Action on Sugar

Eat less sugar menu

FoodSwitch UK

Contrary to what you might think, similar looking products don’t all contain similar levels of fat, salt, sugar and calories. In fact, they can vary quite widely, especially when it comes to sugar, which is why it pays to look at food labels and compare different brands, varieties and flavours.

It’s not just cakes, biscuits and fizzy drinks that contribute sugar in our diets, but nutritious foods too like breakfast cereal. These provide us with vitamins, minerals and fibre, but they can contain a lot of sugar, which is why it’s important to choose lower sugar options.   Take for example two different brands of ‘cluster’ breakfast cereal.  One has 26g of sugar per 100g and the other 15.1g - a 42% difference! A serving of the lower sugar cereal contains half the amount of sugar per serve (6g per 40g - equivalent to 1.5 tsps) compared to a recommended serving of the other (12g sugar per 45g – equivalent to 3 tsps).

At a time when we all need to cut back on sugar, looking at labels has never been more important. The problem is that it can be difficult to know if a product is healthy or not from the nutrition information provided on pack. Although healthier options are available, they’re not always easy to spot. Nutrition labels are inconsistent and can be confusing - some don’t have traffic light colour coding, others use percentages, while some only have nutrition information in a table on the back of pack, often difficult to read and interpret. A new survey carried out by Action on Sugar has found that many of the leading cereal manufacturers, including Kellogg’s and Nestle, do not use government recommended traffic light colour-coded front of pack nutrition information on their products, while other brands have no front of pack nutrition labelling at all. This makes it nigh-on impossible to compare products and know whether a product is high, medium or low in sugar, fat and salt. If colour-coded information was displayed and consistently used, shoppers might be surprised by what they see, with some cereals containing three teaspoons of sugar per serving which equates to a red (‘high’) label for sugar. Providing people with this information enables them to make more informed decisions and switch to a lower sugar option, which, in the case of cereals, could save them 45 teaspoons of sugar per month!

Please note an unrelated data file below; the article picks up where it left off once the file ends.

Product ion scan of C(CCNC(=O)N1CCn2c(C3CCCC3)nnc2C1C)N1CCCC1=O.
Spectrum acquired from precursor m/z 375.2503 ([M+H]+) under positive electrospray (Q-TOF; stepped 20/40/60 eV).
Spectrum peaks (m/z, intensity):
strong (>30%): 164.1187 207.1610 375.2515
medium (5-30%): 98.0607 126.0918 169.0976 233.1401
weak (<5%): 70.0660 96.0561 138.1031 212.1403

To help you decipher the numbers and find out exactly what is in your food, we have developed FoodSwitch UK, a free smartphone app that helps you find and switch to healthier alternatives of your favourite foods and drinks. The app scans the barcode of packaged foods and drinks and provides immediate colour-coded nutrition information, even if there is none on the pack itself, so that you can see at a glance whether a serving is high (red), medium (amber) or low (green) in total fat, saturates, sugars and salt. The app also searches its database to find healthier choices that you can switch to from the same product category, making it easier to switch to a healthier option.

For people looking to specifically cut down on their sugar intake, there is a SugarSwitch filter which lists healthier choices that are lower in sugar per 100g than the item scanned. Alternatively, users can search for healthier products that are lower in saturated fat, salt or calories using the FatSwitch, SaltSwitch or CalorieSwitch filters, or search for products that are generally healthier overall using the classic FoodSwitch filter. Products can be saved to lists, ready to swap next time you shop, and shared with friends and family.

In the absence of standardised, clear front-of-pack nutrition labelling, practical tools like this take the guesswork out of food shopping, helping consumers to find the best choices and make baskets that bit healthier. It also provides an incentive to encourage food manufacturers to reformulate their products and extend the range of healthier options to choose from.

You can download FoodSwitch UK from the iTunes App Store and Google Play. For more information please visit


Return to top